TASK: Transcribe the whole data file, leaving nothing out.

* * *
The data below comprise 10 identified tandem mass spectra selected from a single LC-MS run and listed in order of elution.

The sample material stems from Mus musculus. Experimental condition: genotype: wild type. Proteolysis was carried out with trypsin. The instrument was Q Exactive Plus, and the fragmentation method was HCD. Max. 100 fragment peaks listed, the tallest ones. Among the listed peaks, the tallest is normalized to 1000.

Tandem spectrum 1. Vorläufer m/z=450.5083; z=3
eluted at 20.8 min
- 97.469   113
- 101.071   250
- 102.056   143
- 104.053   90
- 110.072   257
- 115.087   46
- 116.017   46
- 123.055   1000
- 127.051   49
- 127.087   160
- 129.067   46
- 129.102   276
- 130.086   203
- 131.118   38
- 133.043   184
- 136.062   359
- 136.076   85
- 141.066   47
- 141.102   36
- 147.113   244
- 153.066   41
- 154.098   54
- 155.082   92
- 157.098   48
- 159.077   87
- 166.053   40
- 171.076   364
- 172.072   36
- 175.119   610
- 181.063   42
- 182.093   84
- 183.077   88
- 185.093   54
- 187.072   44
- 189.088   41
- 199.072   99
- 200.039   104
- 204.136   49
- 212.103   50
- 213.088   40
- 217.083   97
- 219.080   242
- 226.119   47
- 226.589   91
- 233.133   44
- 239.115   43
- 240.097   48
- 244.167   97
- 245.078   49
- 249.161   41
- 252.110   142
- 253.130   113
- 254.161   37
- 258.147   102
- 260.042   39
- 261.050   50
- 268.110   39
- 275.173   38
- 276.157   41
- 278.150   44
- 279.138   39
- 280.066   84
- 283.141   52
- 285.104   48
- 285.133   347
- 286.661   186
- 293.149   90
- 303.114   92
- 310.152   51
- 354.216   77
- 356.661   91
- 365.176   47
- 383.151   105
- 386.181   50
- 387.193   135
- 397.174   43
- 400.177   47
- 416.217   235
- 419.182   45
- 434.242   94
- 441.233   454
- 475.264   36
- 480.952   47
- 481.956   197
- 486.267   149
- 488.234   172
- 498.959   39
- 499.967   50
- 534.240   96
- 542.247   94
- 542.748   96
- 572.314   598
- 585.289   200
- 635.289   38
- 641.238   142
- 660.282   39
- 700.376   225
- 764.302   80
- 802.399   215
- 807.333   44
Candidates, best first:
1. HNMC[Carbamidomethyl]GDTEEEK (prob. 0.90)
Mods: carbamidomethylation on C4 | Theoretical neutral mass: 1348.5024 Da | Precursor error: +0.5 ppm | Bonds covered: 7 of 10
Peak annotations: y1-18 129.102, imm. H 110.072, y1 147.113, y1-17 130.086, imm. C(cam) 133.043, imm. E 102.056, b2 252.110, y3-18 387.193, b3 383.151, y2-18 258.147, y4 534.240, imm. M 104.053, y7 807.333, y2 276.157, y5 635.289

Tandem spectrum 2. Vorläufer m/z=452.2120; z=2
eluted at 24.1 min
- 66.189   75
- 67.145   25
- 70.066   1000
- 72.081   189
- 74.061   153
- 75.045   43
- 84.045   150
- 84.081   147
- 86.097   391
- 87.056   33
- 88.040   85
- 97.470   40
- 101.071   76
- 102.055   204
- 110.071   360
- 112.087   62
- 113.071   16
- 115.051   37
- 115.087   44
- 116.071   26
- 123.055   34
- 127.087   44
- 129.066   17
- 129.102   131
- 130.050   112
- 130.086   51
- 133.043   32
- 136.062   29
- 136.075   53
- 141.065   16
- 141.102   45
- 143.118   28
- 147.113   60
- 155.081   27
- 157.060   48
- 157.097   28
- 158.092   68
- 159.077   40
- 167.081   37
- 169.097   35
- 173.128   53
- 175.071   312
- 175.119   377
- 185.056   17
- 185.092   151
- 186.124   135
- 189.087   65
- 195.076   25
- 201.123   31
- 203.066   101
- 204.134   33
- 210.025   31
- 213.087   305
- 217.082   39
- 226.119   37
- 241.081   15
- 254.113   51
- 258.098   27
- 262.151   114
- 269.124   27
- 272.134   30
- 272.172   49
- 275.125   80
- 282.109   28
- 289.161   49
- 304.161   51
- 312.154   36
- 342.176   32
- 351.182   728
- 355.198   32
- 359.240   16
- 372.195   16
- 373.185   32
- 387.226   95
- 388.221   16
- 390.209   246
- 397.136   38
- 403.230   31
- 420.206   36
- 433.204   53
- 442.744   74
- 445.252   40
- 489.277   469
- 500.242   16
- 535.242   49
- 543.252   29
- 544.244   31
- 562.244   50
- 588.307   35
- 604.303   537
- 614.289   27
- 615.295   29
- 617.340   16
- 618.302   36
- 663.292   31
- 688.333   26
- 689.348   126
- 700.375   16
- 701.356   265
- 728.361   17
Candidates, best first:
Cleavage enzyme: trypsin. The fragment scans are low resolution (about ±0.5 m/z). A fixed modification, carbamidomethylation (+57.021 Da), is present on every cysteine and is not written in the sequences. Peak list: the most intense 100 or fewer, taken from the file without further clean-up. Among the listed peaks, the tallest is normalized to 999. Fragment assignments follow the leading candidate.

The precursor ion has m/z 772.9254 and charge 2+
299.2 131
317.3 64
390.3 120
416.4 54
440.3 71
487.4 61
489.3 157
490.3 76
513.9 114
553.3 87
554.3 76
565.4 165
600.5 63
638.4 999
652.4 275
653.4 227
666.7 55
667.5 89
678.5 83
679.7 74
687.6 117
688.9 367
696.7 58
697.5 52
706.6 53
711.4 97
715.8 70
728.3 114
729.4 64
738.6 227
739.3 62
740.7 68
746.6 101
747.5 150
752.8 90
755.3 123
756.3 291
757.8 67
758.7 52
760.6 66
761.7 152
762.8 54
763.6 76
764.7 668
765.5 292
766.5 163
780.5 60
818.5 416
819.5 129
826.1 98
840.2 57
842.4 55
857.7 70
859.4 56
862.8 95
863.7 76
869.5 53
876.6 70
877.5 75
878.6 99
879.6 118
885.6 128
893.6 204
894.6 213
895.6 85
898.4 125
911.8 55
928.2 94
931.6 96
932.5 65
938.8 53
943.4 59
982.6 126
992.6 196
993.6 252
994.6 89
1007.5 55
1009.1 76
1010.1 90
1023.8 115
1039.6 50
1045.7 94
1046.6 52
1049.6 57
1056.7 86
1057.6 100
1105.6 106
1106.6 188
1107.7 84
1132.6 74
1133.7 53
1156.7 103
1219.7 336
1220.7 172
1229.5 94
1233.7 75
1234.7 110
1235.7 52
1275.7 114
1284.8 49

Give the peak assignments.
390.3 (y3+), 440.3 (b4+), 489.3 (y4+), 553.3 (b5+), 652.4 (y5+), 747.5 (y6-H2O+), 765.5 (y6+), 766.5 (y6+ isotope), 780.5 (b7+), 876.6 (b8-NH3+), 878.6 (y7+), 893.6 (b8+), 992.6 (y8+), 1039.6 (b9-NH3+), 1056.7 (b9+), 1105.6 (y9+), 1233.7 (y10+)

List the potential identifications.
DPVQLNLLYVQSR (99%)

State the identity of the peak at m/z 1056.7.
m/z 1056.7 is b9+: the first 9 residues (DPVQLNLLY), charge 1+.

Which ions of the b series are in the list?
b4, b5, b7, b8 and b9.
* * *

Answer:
The data below comprise 10 identified tandem mass spectra selected from a single LC-MS run and listed in order of elution.

The sample material stems from Mus musculus. Experimental condition: genotype: wild type. Proteolysis was carried out with trypsin. The instrument was Q Exactive Plus, and the fragmentation method was HCD. Max. 100 fragment peaks listed, the tallest ones. Among the listed peaks, the tallest is normalized to 1000.

Tandem spectrum 1. Vorläufer m/z=450.5083; z=3
eluted at 20.8 min
- 97.469   113
- 101.071   250
- 102.056   143
- 104.053   90
- 110.072   257
- 115.087   46
- 116.017   46
- 123.055   1000
- 127.051   49
- 127.087   160
- 129.067   46
- 129.102   276
- 130.086   203
- 131.118   38
- 133.043   184
- 136.062   359
- 136.076   85
- 141.066   47
- 141.102   36
- 147.113   244
- 153.066   41
- 154.098   54
- 155.082   92
- 157.098   48
- 159.077   87
- 166.053   40
- 171.076   364
- 172.072   36
- 175.119   610
- 181.063   42
- 182.093   84
- 183.077   88
- 185.093   54
- 187.072   44
- 189.088   41
- 199.072   99
- 200.039   104
- 204.136   49
- 212.103   50
- 213.088   40
- 217.083   97
- 219.080   242
- 226.119   47
- 226.589   91
- 233.133   44
- 239.115   43
- 240.097   48
- 244.167   97
- 245.078   49
- 249.161   41
- 252.110   142
- 253.130   113
- 254.161   37
- 258.147   102
- 260.042   39
- 261.050   50
- 268.110   39
- 275.173   38
- 276.157   41
- 278.150   44
- 279.138   39
- 280.066   84
- 283.141   52
- 285.104   48
- 285.133   347
- 286.661   186
- 293.149   90
- 303.114   92
- 310.152   51
- 354.216   77
- 356.661   91
- 365.176   47
- 383.151   105
- 386.181   50
- 387.193   135
- 397.174   43
- 400.177   47
- 416.217   235
- 419.182   45
- 434.242   94
- 441.233   454
- 475.264   36
- 480.952   47
- 481.956   197
- 486.267   149
- 488.234   172
- 498.959   39
- 499.967   50
- 534.240   96
- 542.247   94
- 542.748   96
- 572.314   598
- 585.289   200
- 635.289   38
- 641.238   142
- 660.282   39
- 700.376   225
- 764.302   80
- 802.399   215
- 807.333   44
Candidates, best first:
1. HNMC[Carbamidomethyl]GDTEEEK (prob. 0.90)
Mods: carbamidomethylation on C4 | Theoretical neutral mass: 1348.5024 Da | Precursor error: +0.5 ppm | Bonds covered: 7 of 10
Peak annotations: y1-18 129.102, imm. H 110.072, y1 147.113, y1-17 130.086, imm. C(cam) 133.043, imm. E 102.056, b2 252.110, y3-18 387.193, b3 383.151, y2-18 258.147, y4 534.240, imm. M 104.053, y7 807.333, y2 276.157, y5 635.289

Tandem spectrum 2. Vorläufer m/z=452.2120; z=2
eluted at 24.1 min
- 66.189   75
- 67.145   25
- 70.066   1000
- 72.081   189
- 74.061   153
- 75.045   43
- 84.045   150
- 84.081   147
- 86.097   391
- 87.056   33
- 88.040   85
- 97.470   40
- 101.071   76
- 102.055   204
- 110.071   360
- 112.087   62
- 113.071   16
- 115.051   37
- 115.087   44
- 116.071   26
- 123.055   34
- 127.087   44
- 129.066   17
- 129.102   131
- 130.050   112
- 130.086   51
- 133.043   32
- 136.062   29
- 136.075   53
- 141.065   16
- 141.102   45
- 143.118   28
- 147.113   60
- 155.081   27
- 157.060   48
- 157.097   28
- 158.092   68
- 159.077   40
- 167.081   37
- 169.097   35
- 173.128   53
- 175.071   312
- 175.119   377
- 185.056   17
- 185.092   151
- 186.124   135
- 189.087   65
- 195.076   25
- 201.123   31
- 203.066   101
- 204.134   33
- 210.025   31
- 213.087   305
- 217.082   39
- 226.119   37
- 241.081   15
- 254.113   51
- 258.098   27
- 262.151   114
- 269.124   27
- 272.134   30
- 272.172   49
- 275.125   80
- 282.109   28
- 289.161   49
- 304.161   51
- 312.154   36
- 342.176   32
- 351.182   728
- 355.198   32
- 359.240   16
- 372.195   16
- 373.185   32
- 387.226   95
- 388.221   16
- 390.209   246
- 397.136   38
- 403.230   31
- 420.206   36
- 433.204   53
- 442.744   74
- 445.252   40
- 489.277   469
- 500.242   16
- 535.242   49
- 543.252   29
- 544.244   31
- 562.244   50
- 588.307   35
- 604.303   537
- 614.289   27
- 615.295   29
- 617.340   16
- 618.302   36
- 663.292   31
- 688.333   26
- 689.348   126
- 700.375   16
- 701.356   265
- 728.361   17
Candidates, best first:
Cleavage enzyme: trypsin. The fragment scans are low resolution (about ±0.5 m/z). A fixed modification, carbamidomethylation (+57.021 Da), is present on every cysteine and is not written in the sequences. Peak list: the most intense 100 or fewer, taken from the file without further clean-up. Among the listed peaks, the tallest is normalized to 999. Fragment assignments follow the leading candidate.

The precursor ion has m/z 772.9254 and charge 2+
299.2 131
317.3 64
390.3 120
416.4 54
440.3 71
487.4 61
489.3 157
490.3 76
513.9 114
553.3 87
554.3 76
565.4 165
600.5 63
638.4 999
652.4 275
653.4 227
666.7 55
667.5 89
678.5 83
679.7 74
687.6 117
688.9 367
696.7 58
697.5 52
706.6 53
711.4 97
715.8 70
728.3 114
729.4 64
738.6 227
739.3 62
740.7 68
746.6 101
747.5 150
752.8 90
755.3 123
756.3 291
757.8 67
758.7 52
760.6 66
761.7 152
762.8 54
763.6 76
764.7 668
765.5 292
766.5 163
780.5 60
818.5 416
819.5 129
826.1 98
840.2 57
842.4 55
857.7 70
859.4 56
862.8 95
863.7 76
869.5 53
876.6 70
877.5 75
878.6 99
879.6 118
885.6 128
893.6 204
894.6 213
895.6 85
898.4 125
911.8 55
928.2 94
931.6 96
932.5 65
938.8 53
943.4 59
982.6 126
992.6 196
993.6 252
994.6 89
1007.5 55
1009.1 76
1010.1 90
1023.8 115
1039.6 50
1045.7 94
1046.6 52
1049.6 57
1056.7 86
1057.6 100
1105.6 106
1106.6 188
1107.7 84
1132.6 74
1133.7 53
1156.7 103
1219.7 336
1220.7 172
1229.5 94
1233.7 75
1234.7 110
1235.7 52
1275.7 114
1284.8 49

Give the peak assignments.
390.3 (y3+), 440.3 (b4+), 489.3 (y4+), 553.3 (b5+), 652.4 (y5+), 747.5 (y6-H2O+), 765.5 (y6+), 766.5 (y6+ isotope), 780.5 (b7+), 876.6 (b8-NH3+), 878.6 (y7+), 893.6 (b8+), 992.6 (y8+), 1039.6 (b9-NH3+), 1056.7 (b9+), 1105.6 (y9+), 1233.7 (y10+)

List the potential identifications.
DPVQLNLLYVQSR (99%)

State the identity of the peak at m/z 1056.7.
m/z 1056.7 is b9+: the first 9 residues (DPVQLNLLY), charge 1+.

Which ions of the b series are in the list?
b4, b5, b7, b8 and b9.